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Way back over a decade ago, when I was still working with a vendor company, we ended up involved in a project that started taking on water and sinking fast.

The main reason why? Company failure to effectively on-board a new training manager.

This high-profile, pre-launch project was not with some small-time startup pharma. It was with a division of a major drug company. And there was a perfect storm of circumstances that propelled this project toward disaster.

This learning system initiative was begun with one trainer heading up this department, who then was cycled to a new position. A new trainer was brought on board from the field, who had no prior experience in training.

Or managing projects.

Or working with vendors.

And whose on-boarding (if there was any) didn’t even include awareness of the headquarters Medical/Legal/Regulatory review process!

Rough waters? Oh, it gets worse.

This drug was a co-promote with a startup that had never commercialized a product before, but which had its say in any kind of training and messaging to be developed!

Needless to say, this effort devolved into a navigational nightmare. It was not at all clear how were going to arrive at a safe destination.

Perhaps it was a mercy that the drug was ultimately not approved by the FDA.

Many vendor/partners have similar stories they can tell. A lack of best practices in project and vendor management can lead to very expensive mistakes and inefficiencies.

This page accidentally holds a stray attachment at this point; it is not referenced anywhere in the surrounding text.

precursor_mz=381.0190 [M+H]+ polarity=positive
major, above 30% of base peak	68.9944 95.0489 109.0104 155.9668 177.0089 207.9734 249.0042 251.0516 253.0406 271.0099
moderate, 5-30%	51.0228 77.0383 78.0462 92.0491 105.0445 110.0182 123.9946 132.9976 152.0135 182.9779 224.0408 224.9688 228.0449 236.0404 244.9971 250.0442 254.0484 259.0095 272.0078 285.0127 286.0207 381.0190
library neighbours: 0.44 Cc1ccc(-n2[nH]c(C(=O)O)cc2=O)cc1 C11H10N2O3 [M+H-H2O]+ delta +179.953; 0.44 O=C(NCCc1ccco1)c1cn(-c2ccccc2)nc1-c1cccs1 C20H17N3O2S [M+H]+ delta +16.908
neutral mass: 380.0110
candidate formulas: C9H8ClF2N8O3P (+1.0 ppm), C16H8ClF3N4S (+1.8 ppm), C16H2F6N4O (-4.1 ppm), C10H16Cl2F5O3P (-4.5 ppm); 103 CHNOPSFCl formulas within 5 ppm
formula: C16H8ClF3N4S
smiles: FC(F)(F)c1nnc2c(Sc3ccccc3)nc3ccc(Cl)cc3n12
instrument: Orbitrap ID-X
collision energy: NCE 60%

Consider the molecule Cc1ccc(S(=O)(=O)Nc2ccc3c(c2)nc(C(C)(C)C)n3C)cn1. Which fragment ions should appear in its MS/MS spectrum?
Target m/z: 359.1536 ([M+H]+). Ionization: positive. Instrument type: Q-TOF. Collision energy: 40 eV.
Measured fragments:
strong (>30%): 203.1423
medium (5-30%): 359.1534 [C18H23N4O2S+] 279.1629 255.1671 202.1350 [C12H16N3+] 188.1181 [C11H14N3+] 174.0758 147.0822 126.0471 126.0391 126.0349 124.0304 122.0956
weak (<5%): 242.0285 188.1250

titanic

While there are many lessons to be learned from this incident, one of the key ones for me was: companies need to quickly and pro-actively on-board their trainers with the skills and knowledge needed for their new set of responsibilities. This is a relatively small up-front investment with a huge ROI in role effectiveness.

I never forgot how disruptive the incomplete on-boarding training was to to this overwhelmed trainer as he faced a bunch of unfamiliar challenges. In fact, it was one of the incidents that led me to eventually develop the Impactiviti Project/Vendor Management workshop for life sciences trainers, which we’ve delivered for many training departments over the past years.

Costly disasters like this one are preventable. Contact Steve Woodruff at Impactiviti (973-947-7429; AskSteve@impactiviti.com) to discuss best practices in on-boarding your trainers, including the annual subscription to our Project/Vendor Management course (also available this spring in on-demand format!)

ALSO: Five Compelling Reasons to Provide Project Management Training

 

– WORK FOR HIRE 

I always ask in my Vendor/Project Management Best Practices workshop – does anyone know what these three words mean?

Almost nobody ever does.

Not knowing what those three words represent can lead to very costly mistakes when outsourcing training development to vendors.

Work For Hire addresses the critical issue of who “owns” the content/solutions/platform being used for your training initiative. This is not something salespeople coming into training from the field can be expected to know about – at least, not without proper on-boarding regarding vendor and project management.

Some clients have paid for training content to be developed, but because the ownership of the actual materials (the IP, or Intellectual Property) was not properly spelled out in the contract, they have had to pay over and over again for the expanded use of the content.

In such a case, three words were missing in the Statement of Work: Work For Hire.

Other clients have ruined relationships with valued vendors by treating licensed training content as if it was now owned by the client, and therefore usable/reproducible at will.

That’s called…well, stealing.

I’ve spoken with vendors over the years who have had their workshops ripped off by clients (deliberately or inadvertently) because these issues of Intellectual Property were not properly understood and enforced. It has costly ramifications, both legal and relational (and reputational).

ourstheirs